Saturday 19 May 2018

The Commercial Pintoff

You can probably imagine the reaction by the old-timers on the Terrytoons staff. They had been making lacklustre shorts starring Dinky Duck and Little Roquefort that didn’t have the sophistication or polish of a Walter Lantz cartoon, let alone one by Walt Disney. And then the studio made something called Flebus that looked and felt like nothing the studio had ever done before. It could have come from another planet.

In a way, it came from another studio. Creative director Gene Deitch arrived at Terrytoons and decided changes had to be made. So he brought Ernest Pintoff over from UPA, and Pintoff put together Flebus.

Pintoff didn’t stay. He left in March 1957 to form Pintoff-Lawrence Productions with Bob Lawrence in New York to make television commercials. To no surprise, the highly-creative Pintoff clashed with Lawrence. Their partnership died at the end of the year. Pintoff went on to create The Violinist and then The Critic, which won the Oscar for best animated short subject in 1963. Both films were darlings of the festival circuit, but you can’t make money at festivals. So Pintoff made his money in TV spots.

Broadcasting magazine profiled two of his advertising works in 1960. Whether these spots are available for viewing, I don’t know. The first story is from August 23rd.
A fresh approach to an old story
U.S. Steel and BBDO, its agency, lightly ribbed steel's best customer — the automobile industry — on television in an unusual fresh approach to an old need.
The need as felt by advertiser U.S. Steel has been to remind the country's automobile buyers and riders that it's steel which makes the four-wheeled vehicle so sturdy and safe.
The new approach: a 2½ minute animated commercial that pokes a litde fun at the foibles of the auto industry while ramming home the idea that the use of steel in bumpers, in wheels and even in auto trim makes for a vehicle that's better looking, safer and more practical.
The commercial's debut on U.S. Steel Hour (CBS-TV) on June 15 pleased client and customer Detroit. Result No. 1 : the commercial, called "Materials Salesman," was repeated on Aug. 10. Result No. 2: another animated cartoon about autos is being prepared for U.S. Steel's tv spectacular "Step on the Gas" that will be networked in October.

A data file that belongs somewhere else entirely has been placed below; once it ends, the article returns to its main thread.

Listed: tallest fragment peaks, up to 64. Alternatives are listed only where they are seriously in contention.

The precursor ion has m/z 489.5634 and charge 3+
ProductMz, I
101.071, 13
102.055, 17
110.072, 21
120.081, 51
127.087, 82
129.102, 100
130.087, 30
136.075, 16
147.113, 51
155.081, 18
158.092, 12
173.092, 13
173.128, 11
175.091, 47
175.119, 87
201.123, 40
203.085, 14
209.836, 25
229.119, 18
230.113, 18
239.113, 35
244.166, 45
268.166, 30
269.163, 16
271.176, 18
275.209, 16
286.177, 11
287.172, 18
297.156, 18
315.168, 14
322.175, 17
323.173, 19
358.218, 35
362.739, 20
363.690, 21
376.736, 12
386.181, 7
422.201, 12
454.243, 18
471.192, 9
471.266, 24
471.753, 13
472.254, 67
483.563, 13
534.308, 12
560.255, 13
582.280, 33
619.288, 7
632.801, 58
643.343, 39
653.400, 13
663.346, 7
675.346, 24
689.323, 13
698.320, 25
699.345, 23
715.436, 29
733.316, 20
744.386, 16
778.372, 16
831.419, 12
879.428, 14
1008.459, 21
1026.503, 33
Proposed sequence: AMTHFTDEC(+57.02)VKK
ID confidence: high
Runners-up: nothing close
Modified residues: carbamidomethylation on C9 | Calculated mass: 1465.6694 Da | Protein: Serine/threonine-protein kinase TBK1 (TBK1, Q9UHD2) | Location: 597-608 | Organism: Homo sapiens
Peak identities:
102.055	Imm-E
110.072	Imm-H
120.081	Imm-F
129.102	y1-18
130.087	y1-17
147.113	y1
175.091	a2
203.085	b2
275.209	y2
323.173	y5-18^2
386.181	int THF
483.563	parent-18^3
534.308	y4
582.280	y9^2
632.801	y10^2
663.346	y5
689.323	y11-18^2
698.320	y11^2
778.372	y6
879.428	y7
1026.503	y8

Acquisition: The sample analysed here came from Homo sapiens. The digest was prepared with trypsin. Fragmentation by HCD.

The choice of producer and talent for the commercial was regarded in this instance as part of the agency's creative effort. With this encouragement, the BBDO team — Jack Goldsmith, a tv art supervisor, and James Huff, a tv copywriter — went to work.
In reviewing their experience with the commercial the team recalled this unusual development as illustrative: Comedian Don Adams, who had been selected for the character voice of the materials salesman, became so enthused in the briefing that he took the commercial script home the night before the recording session.
When Mr. Adams appeared at the studio the next day it was obvious he had memorized the script (ordinarily all he would have had to do was read the lines) and had marked those lines he would suggest for gags or for change of emphasis. Such creative development inevitably gained theatrical quality when combined with the drawing skill of Ernie Pintoff who was producer-director via his Pintoff Productions, New York.
The "star" of the commercial is a salesman who is a sharpster with a likable quality despite his aggressiveness. He appears at the Colossal Motor Car Company (in Detroit) to sell his bag of substitutes for the steel used in automobile manufacture.
The hard-boiled president of the company, secure in the "yessing" of three vice presidents, won't take china for the steel bumper; gingerbread mix for the stainless steel auto trim or flexible putty for autos' rugged steel wheels. Consequently the salesman is forcibly ejected from the sacred domain of Colossal Motor Car Co.

This story was published September 26th.
Cocoa Marsh turns to zoo for ad salesman

Cocoa Marsh's friendly lion has leaped off the label and onto the television screen, bringing son LeRoy with him (in picture, LeRoy is stalling curfew with the drink of Cocoa Marsh dodge). The illustration is taken from a series of new animated minutes that represent a sharp departure in selling style for a company that has had dramatic success with local live pitches backed by strong promotions.
The new commercials premiered this month in some 20 markets. If they work, it could mean Cocoa Marsh business in as many as 30 more.
The switch in strategy was no light decision for Taylor-Reed Corp., the Glenbrook, Conn., manufacturer of Cocoa Marsh, and its agency, Hicks & Greist, New York. Cocoa Marsh built its present distribution on a hard-hitting live tv technique that paid its way from market to market, spreading from the Northeast to cover four-fifths of the country since 1956. (The company goes back 22 years and also produces E-Z popcorn, Fluffomatic rice, Q-T frosting Yum-Berry syrup.)
Now the very young audience Cocoa Marsh addresses is ready for a change, the advertiser is persuaded. The decision to animate the message grew out of research on many fronts — cartoon ratings, commercial testing at agency, factory and independent researcher levels — and, of course, in the homes of the company's board chairman (Malcolm P. Taylor has his own five-member children's panel), his ad manager and agency account people.